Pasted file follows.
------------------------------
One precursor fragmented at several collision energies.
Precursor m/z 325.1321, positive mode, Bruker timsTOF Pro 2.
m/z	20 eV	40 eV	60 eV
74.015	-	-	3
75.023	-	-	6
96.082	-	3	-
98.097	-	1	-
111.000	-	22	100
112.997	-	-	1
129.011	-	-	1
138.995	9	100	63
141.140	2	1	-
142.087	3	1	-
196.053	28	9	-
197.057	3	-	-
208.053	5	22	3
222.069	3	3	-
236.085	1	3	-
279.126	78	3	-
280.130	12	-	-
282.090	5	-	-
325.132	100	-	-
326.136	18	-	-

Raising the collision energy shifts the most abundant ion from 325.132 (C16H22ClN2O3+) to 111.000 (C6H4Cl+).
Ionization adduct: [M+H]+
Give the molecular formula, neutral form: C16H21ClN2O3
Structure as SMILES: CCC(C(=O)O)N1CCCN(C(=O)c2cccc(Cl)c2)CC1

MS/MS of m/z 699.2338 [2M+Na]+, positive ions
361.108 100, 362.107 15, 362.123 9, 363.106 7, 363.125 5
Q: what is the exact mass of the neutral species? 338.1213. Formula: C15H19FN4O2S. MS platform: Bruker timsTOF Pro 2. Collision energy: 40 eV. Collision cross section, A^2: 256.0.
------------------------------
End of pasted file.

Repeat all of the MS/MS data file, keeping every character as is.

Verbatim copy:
One precursor fragmented at several collision energies.
Precursor m/z 325.1321, positive mode, Bruker timsTOF Pro 2.
m/z	20 eV	40 eV	60 eV
74.015	-	-	3
75.023	-	-	6
96.082	-	3	-
98.097	-	1	-
111.000	-	22	100
112.997	-	-	1
129.011	-	-	1
138.995	9	100	63
141.140	2	1	-
142.087	3	1	-
196.053	28	9	-
197.057	3	-	-
208.053	5	22	3
222.069	3	3	-
236.085	1	3	-
279.126	78	3	-
280.130	12	-	-
282.090	5	-	-
325.132	100	-	-
326.136	18	-	-

Raising the collision energy shifts the most abundant ion from 325.132 (C16H22ClN2O3+) to 111.000 (C6H4Cl+).
Ionization adduct: [M+H]+
Give the molecular formula, neutral form: C16H21ClN2O3
Structure as SMILES: CCC(C(=O)O)N1CCCN(C(=O)c2cccc(Cl)c2)CC1

MS/MS of m/z 699.2338 [2M+Na]+, positive ions
361.108 100, 362.107 15, 362.123 9, 363.106 7, 363.125 5
Q: what is the exact mass of the neutral species? 338.1213. Formula: C15H19FN4O2S. MS platform: Bruker timsTOF Pro 2. Collision energy: 40 eV. Collision cross section, A^2: 256.0.